Addressing Culture Shock for a Better Internship Abroad

Categories: Global Mindset, International Education

In this day and age, cultural competence and inclusion are relevant to every sector. No field or organization is exempt from the nuances and complexities that globalization and a diverse workforce naturally create. Because of this, we work with a wide variety of clients, in all types of industries.

We’re proud of the work we do, and the clients we work with. This has inspired us to start a Client Showcase series, to demonstrate the wide range of organizations we work with, and how our tools are used in different contexts to help create positive and sustainable change.

For our first article in the series, we have the privilege of sharing a story from Emily Tong, Senior Program Coordinator for World Internships. She witnessed first hand the negative impact culture shock can have on internships abroad, at times cutting short the intern experience entirely.

As a service provider, World Internships pairs students, recent graduates and young professionals with internship programs in a wide range of fields around the world.

The majority of our interns are upperclassmen university students or just out of university and preparing to join the workforce. Our interns tend to be between the ages of 20 to 30 years old and come from all over the world. The majority are from the United States, Canada, the United Kingdom, and Australia.

Our interns work in many different fields in 12 different countries spanning 5 continents. Most of the internships are with small teams and integrated roles within organizations.

As our interns pay for their experience, the success of internships is extremely important to our business. Anything that could impede the success of an internship is a major concern.

Culture shock is a big threat to ending global internships early and can have a very negative impact on the internship experience overall. Most internships are between six and twelve weeks, however, some interns that struggle with culture shock find it too difficult being in a foreign place and come home early.

We recognized that we needed to do a better job of providing education and training to prevent culture shock, and improve our internship success rate.

GlobeSmart helps us with the exact gap we were struggling with. We introduce interns to the platform about two months before their departure and give them access for up to six months. We encourage our interns to take the GlobeSmart Profile assessment so they can understand their own cultural work style. Then, we encourage them to compare their Profile with their internship country and read through the country’s Culture Guide. We suggest they explore Core Knowledge, Communication, Protocol, and Travel content.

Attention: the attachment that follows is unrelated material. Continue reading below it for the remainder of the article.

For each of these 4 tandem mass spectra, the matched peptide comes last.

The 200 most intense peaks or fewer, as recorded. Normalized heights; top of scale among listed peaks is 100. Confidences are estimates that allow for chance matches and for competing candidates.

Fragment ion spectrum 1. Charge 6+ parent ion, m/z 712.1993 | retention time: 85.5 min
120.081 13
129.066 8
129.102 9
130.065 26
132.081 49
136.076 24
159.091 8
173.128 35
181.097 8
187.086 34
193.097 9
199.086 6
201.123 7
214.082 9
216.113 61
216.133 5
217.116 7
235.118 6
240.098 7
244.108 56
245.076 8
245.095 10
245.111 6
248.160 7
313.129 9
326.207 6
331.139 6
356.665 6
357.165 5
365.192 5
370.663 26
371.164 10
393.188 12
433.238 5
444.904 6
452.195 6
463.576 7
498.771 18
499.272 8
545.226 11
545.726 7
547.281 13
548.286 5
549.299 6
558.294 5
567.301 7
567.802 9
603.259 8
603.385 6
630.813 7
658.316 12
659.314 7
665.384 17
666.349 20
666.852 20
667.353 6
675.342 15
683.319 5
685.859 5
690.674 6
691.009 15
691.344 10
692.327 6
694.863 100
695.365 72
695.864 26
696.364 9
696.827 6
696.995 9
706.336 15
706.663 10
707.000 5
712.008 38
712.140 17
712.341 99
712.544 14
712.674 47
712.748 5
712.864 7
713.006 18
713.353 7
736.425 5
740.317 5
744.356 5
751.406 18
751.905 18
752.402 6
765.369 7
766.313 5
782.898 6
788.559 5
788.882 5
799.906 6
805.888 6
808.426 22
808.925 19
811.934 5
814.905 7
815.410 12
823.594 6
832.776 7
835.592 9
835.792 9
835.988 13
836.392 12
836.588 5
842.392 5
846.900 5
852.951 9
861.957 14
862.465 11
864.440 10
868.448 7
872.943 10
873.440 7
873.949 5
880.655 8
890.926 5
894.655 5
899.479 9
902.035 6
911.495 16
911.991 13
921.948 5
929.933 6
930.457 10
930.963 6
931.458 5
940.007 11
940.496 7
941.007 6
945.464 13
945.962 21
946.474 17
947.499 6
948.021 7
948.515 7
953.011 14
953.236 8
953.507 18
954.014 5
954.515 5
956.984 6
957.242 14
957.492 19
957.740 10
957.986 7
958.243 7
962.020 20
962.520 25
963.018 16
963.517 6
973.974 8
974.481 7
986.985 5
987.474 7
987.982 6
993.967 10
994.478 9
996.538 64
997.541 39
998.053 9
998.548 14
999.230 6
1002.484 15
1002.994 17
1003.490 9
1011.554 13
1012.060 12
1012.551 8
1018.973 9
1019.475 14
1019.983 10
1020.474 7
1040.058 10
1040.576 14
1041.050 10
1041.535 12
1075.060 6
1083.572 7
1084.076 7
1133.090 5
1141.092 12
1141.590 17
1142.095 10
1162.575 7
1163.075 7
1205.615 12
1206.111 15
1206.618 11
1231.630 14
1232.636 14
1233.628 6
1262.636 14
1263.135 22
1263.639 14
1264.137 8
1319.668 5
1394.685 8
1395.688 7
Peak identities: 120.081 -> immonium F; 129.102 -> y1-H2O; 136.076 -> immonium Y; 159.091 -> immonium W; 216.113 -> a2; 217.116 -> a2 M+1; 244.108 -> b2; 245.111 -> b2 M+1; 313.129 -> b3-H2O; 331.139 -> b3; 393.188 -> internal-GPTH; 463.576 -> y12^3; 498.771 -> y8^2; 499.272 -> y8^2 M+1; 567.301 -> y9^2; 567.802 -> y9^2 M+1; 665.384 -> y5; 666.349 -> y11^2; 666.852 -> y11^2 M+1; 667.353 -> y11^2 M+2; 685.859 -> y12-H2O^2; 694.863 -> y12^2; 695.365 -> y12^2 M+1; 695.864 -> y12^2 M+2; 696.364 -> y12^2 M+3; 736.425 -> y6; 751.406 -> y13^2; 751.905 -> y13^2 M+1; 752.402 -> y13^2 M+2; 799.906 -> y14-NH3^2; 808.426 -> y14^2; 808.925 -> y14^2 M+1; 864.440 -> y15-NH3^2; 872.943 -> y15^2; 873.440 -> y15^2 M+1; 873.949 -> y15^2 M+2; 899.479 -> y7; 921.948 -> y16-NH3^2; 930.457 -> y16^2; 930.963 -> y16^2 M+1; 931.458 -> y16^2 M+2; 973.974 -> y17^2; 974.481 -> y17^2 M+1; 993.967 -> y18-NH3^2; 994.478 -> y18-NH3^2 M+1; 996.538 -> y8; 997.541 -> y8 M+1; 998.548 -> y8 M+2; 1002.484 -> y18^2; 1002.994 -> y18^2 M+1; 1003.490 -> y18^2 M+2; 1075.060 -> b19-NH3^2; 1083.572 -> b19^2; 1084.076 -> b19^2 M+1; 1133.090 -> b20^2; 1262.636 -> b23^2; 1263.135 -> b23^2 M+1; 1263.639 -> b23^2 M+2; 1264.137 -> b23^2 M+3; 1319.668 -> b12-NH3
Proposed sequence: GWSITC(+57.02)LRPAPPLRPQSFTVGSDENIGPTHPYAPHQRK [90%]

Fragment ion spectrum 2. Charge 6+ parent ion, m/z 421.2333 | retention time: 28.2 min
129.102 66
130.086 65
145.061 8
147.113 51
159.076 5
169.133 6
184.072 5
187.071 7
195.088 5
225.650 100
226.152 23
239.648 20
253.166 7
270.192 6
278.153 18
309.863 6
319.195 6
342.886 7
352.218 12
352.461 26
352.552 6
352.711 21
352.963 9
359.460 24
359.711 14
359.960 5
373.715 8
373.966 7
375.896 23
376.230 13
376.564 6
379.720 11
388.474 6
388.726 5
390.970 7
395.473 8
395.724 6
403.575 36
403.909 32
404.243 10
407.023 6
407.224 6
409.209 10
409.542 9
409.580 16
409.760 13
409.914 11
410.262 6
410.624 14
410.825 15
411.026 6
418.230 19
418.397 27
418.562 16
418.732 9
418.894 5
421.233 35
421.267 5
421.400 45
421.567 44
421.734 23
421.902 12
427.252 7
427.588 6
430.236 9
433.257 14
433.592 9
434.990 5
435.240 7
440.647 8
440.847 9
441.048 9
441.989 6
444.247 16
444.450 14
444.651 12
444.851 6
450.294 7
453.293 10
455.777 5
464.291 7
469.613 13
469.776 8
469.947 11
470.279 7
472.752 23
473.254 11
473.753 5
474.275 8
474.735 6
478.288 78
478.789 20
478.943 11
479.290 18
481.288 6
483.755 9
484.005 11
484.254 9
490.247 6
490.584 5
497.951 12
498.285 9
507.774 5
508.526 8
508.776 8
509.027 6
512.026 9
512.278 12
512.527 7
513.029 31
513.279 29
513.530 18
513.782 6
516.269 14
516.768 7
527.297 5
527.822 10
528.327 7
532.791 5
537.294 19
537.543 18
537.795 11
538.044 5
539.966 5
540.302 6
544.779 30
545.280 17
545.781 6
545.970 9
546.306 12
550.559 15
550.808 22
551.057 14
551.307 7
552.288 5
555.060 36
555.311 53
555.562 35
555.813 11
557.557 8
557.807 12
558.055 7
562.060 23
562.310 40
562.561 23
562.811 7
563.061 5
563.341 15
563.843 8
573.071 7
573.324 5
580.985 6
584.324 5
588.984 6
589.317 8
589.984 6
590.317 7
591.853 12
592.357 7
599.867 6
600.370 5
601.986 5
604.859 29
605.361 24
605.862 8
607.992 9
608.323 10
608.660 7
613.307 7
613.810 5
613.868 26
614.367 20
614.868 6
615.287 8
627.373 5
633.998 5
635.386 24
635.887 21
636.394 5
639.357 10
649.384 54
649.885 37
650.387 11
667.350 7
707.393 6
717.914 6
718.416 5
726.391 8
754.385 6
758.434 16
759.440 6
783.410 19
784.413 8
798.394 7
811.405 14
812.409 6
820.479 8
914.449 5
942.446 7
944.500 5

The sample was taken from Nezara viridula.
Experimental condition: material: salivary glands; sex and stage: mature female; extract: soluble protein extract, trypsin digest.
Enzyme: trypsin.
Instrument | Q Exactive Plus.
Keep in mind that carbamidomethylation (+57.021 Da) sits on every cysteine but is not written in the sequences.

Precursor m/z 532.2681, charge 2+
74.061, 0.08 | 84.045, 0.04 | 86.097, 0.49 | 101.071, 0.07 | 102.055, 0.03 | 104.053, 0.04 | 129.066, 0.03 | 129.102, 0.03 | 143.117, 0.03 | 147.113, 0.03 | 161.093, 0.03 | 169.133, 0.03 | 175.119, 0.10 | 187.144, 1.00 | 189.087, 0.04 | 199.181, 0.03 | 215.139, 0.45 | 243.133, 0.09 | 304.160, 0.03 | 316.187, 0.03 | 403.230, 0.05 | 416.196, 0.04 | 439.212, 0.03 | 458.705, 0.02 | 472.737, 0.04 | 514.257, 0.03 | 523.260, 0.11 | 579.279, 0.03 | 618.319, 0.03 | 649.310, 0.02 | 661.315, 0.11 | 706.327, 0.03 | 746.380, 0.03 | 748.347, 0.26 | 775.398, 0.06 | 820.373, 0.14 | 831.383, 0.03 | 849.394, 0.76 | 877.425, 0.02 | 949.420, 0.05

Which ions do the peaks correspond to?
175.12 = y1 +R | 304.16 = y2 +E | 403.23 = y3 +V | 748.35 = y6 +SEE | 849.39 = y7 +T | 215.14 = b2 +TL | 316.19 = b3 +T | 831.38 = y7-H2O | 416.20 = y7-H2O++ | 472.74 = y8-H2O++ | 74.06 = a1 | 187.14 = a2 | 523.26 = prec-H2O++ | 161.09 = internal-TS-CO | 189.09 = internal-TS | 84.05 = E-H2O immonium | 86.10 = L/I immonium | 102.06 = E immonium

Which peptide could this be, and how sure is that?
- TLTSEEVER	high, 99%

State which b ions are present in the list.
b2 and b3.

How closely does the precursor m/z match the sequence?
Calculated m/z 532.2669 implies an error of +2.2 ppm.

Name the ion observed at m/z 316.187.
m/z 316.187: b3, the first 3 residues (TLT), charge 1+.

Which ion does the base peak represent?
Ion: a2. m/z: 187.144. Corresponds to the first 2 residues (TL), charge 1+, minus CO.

About three weeks before they leave, we conduct a pre-departure orientation where we discuss and debrief their GlobeSmart Profile and Culture Guide findings. It is the perfect way to open up discussion around cultural differences and culture shock and talk through any questions or concerns they might have.

It helps interns prepare for cultural differences they will experience and also adjust their own cultural expectations. For example, I worked with an intern who was very task and certainty oriented and liked for things to be very orderly. Before she left for her internship in Morocco, I leveraged the GlobeSmart Profile and Culture Guides to illustrate how different the culture is there compared to what she was used to. I was able to prepare her for a much more relaxed culture, where things aren’t always on a strict schedule, and where relationships and risk are highly valued.

She told me that when she got to Morocco, she found that public transportation did not run according to the printed schedule. Instead of getting frustrated, she remembered this is likely due to a cultural difference, which she was able to acknowledge and respect. The cultural preparation from GlobeSmart saved her a lot of stress, time, and energy.

Overall, GlobeSmart allows us to get our interns into a mindset where they can appreciate and enjoy their experience, and not get upset by cultural differences.

Explore how GlobeSmart mentally prepares travelers for cultural differences to prevent culture shock.

About the Author

Emily has worked in the International Education field for over three years. Through working with World Internships and now Kaya Responsible Travel, she acts as the personal advocate and guide in helping interns and students find their place abroad. Emily is a Bowdoin ‘11 graduate receiving a B.A. in Environmental Studies and Visual Arts. She has spent quite a bit of time overseas, with extended time in teaching photography in Varanasi, India; Studying abroad in Tasmania, Australia; Teaching English in Hefei, China; and working and hiking in beautiful New Zealand. Emily’s goal is to provide guidance and perspective for young professionals engaging with new communities.